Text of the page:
My Ford van did well for the thrashing she was put through. I estimate 8-10 thousand miles were put on her. I estimate 9 border crossings (and the scrutiny associated with it) but I really can’t remember. Thousands of miles of dirt roads and over 100 nights camping. I basically lived in a van for five months. In hindsight it was not easy. You always had to pay attention. Especially when the gas tank, the shocks, the bumper and the electrical system all failed at one time or another. Plus, the drama of being stranded on the altiplano on the Salar de Uyuni.

As I limped into Buenos Aires, the penultimate insult was the battery alarm (that had been sounding intermittently now for 3 months) started to sound off every 47 seconds. Nice. Long drive. The dust and dirt and well, shit that had accumulated was causing issues. Even a thorough cleaning inside and out had the drug dog freaking at the port. And we never had drugs in the van!

I never stopped realizing this was a very very different trip. Cities were hard and generally avoided. The van both brought me adventurous interactions and kept me from interacting fully with the locals. I was an island at times but it also was a good conversation starter and I picked up tons of hitchhikers when I was solo. It gave me privacy, but also reclusion when traveling alone. It got me lots of attention for sure. If I had a nickel for every Chilean, Bolivian, or Argentine woman that pointed at it and said “es mi sueno”. It is my dream.

WHILE HER MALE COUNTERPART WAS STANDING RIGHT THERE!

It was funny and silly and somewhat weird to have someone objectifying my ride. But whatever. It got the job done. I am not sure the stress was worth it. Haha. Of course it was! I got to drive through three amazing countries and explore at my own pace, meet amazing people, and enjoy the incredible natural wonders down here. And for that, I am grateful.

And I want to do it all over again.

Bolivia, the breakdown, and the amazing Altiplano

Shit. We are stuck. 18 inches of mud. Can’t move. No panic yet. Don’t have to drink our urine or chop off an arm. But I realize we are likely not getting out. Into problem-solving mode.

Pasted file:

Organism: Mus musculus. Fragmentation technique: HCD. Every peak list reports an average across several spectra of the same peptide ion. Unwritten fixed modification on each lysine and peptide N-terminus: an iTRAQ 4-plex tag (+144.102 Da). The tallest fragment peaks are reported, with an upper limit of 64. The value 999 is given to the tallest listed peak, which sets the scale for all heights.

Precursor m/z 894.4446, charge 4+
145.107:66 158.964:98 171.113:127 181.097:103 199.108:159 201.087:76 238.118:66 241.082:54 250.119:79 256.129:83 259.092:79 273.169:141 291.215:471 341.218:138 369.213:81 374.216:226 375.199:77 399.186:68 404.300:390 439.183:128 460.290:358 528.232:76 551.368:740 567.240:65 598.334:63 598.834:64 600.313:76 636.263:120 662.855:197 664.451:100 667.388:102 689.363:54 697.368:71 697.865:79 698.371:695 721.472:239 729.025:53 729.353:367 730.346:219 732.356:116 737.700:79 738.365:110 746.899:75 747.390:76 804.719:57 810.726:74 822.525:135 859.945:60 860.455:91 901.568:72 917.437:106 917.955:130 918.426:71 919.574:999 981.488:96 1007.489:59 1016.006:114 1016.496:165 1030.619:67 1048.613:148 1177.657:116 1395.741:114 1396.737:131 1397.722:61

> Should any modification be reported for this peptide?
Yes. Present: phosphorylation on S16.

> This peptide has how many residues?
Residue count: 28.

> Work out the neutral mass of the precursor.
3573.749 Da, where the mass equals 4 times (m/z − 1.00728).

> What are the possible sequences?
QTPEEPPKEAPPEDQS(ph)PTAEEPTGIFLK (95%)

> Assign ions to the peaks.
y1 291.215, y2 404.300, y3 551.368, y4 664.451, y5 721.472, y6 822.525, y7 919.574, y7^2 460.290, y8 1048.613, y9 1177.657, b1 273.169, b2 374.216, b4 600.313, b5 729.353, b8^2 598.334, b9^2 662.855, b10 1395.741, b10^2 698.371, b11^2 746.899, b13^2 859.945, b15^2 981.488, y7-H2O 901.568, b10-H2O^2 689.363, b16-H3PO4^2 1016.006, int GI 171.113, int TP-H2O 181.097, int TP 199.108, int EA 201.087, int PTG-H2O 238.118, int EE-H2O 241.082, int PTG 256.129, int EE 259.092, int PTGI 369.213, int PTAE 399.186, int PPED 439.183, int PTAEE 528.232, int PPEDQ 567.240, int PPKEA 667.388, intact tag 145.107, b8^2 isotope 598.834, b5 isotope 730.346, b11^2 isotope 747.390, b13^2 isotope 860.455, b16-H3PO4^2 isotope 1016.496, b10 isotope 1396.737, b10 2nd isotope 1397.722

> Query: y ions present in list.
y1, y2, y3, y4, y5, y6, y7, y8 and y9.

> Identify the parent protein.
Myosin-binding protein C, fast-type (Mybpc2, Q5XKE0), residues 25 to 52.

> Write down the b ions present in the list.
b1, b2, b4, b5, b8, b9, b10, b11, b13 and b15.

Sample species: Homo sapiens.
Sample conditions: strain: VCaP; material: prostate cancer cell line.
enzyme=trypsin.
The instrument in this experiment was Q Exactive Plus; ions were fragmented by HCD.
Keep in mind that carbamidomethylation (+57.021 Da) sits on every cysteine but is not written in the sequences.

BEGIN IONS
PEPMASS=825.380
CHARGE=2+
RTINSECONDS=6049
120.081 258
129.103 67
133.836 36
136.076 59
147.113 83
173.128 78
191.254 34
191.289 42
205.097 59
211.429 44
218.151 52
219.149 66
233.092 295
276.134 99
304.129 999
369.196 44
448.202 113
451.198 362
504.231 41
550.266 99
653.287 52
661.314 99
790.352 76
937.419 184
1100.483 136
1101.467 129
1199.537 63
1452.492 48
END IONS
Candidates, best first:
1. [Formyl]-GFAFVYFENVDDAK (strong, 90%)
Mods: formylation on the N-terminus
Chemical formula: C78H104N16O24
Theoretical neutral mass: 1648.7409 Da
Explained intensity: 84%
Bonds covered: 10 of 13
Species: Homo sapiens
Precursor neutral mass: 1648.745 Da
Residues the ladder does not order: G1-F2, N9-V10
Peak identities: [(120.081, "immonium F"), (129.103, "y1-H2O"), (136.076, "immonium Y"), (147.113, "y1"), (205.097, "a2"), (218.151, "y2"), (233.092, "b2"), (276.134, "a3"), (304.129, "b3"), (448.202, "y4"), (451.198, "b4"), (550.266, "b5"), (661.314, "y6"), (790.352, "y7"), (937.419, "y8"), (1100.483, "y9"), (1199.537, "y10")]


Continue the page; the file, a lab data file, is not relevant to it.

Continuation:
The Salar de Uyuni is the largest Salt Flat in the world. Perched at around 13000 feet it is a visionally stunning desert landscape that leaves you in awe as it changes by the hour in light, temperature and vastness. To drive all the way across will take you over 4 hours. At 40-50 mph. Which is easy to achieve on a table flat landscape, as white as driven snow.

We spent the night by Isla Incahuasi, a beautiful island in the desert I visited five years ago.

Cacti, rocks, sand and salt, it was an oasis. The sunset was amazing, even though it meant we would soon have 20 degree weather and an even lower wind chill.

We popped the van top, boiled water to put into our Nalgene bottles to serve as hot water bottles, and settled into a sleep after a movie.

The next day we decided to explore a bit and the van never seemed to even make a dent in the already years old tracks on the salty terrain. If we veered from the tracks, the same thing occured. Like driving on pavement. After a lunch break (and using lots of water to clean dishes), we headed back to the main area but wanted to loop around a different way. I am sad I have to explain myself. We were playing by the rules and trying not to have a major impact on the area. Until the next part, you could barely see our tracks.

The salt flats are well, flat, but assuming the entire area has the same consistency of water, salt and mud is/was a crucial error. As we started south after lunch to connect with another main route, I noticed the drag on the van and could see imprints in the salt. Now was the error. Instead of turning back, I turned north to try and intersect the original trail we took. As the tracks got deeper, I now couldn’t stop. That would be a problem. At full steam ahead in 4WD, our speed went from 30 mph to 20 to 10 as we slowly bogged. Feeling the engine labor, I stopped. Shit.